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London has more than 86,000 homeless children living in temporary accommodations for years with no permanent address, no school and no secure future.  They have no happy memories of their own home, own roof and own address.

The latest report by Human Rights Watch and the Childhood Trust highlight the plight of homeless children. The documents highlights how the rights of children in families living in temporary accommodation are being violated - rights to housing, education, health, and play. We found that children in London are growing up in substandard and uninhabitable conditions as a result of persistent policy failures.

London has the highest rate of child poverty of any English region, and the child poverty rate at least doubles when housing costs are accounted for in 26 of the 33 boroughs.

The situation became worse during the pandemic. Available reports suggested that homelessness pressures in the capital were approaching their “worst-ever levels”, with the number of households living in temporary accommodation at its highest point for 15 years.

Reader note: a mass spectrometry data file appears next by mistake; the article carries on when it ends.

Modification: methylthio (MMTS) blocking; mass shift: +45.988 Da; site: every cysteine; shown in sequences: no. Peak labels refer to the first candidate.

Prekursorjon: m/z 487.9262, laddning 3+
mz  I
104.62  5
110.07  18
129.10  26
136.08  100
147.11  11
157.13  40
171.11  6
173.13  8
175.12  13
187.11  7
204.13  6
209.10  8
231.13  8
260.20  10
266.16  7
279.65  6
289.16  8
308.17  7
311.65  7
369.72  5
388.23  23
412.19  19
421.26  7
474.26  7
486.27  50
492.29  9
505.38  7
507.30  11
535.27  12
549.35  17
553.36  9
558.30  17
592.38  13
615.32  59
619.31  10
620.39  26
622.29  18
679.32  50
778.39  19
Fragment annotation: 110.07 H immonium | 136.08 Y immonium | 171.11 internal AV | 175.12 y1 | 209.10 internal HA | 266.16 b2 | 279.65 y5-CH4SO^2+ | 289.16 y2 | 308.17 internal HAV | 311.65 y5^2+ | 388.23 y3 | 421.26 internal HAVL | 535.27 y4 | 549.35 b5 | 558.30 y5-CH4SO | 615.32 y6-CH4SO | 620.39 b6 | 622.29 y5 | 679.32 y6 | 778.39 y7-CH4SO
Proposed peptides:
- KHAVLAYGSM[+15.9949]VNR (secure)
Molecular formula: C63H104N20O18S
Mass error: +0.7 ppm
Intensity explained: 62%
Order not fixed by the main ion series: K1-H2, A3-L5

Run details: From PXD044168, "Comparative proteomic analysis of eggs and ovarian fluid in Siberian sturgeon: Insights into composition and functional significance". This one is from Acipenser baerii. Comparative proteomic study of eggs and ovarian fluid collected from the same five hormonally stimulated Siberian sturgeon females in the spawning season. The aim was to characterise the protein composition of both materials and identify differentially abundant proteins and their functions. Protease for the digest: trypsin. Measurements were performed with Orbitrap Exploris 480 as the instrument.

London Councils, a cross-party group representing all 32 boroughs and the City of London, were concerned because the pandemic presents an extra challenge for sheltering rough sleepers during the winter months.  The normal pathway of hostels and winter shelters rely on shared sleeping spaces where social distancing is impractical.

London boroughs have urged the government to rethink a national policy if the government is to have “any hope” of meeting its homelessness reduction targets.

London currently has 86,450 children in temporary accommodation, experiencing some of the same failures of state support that many families and their children did.  According to HRW, accommodation has become less and less affordable for low-income families, in part due to government measures such as freezing housing benefits for four years between 2016 and 2020, and again from 2021 onwards, with families feeling the squeeze as rents rise but benefits don’t.

If a family loses their home, local councils are obliged under English law to provide temporary accommodation until something more permanent is found. Over the past decade, the number of families living in temporary accommodation in England has increased by 65 percent, with the majority in London.

Protections put in place in response to Covid-19—such as the eviction ban and the boost to Universal Credit—played a crucial role in keeping a roof over people’s head as well as to ensure the right to health during the pandemic. However, with these protections now stripped away and with living costs rising, low-income families are in the midst of an uncertain winter.A recent estimate found that over 200,000 children living in privately rented homes are at risk of homelessness with the family either having received an eviction notice, or being behind on rent, stated Human rights watch.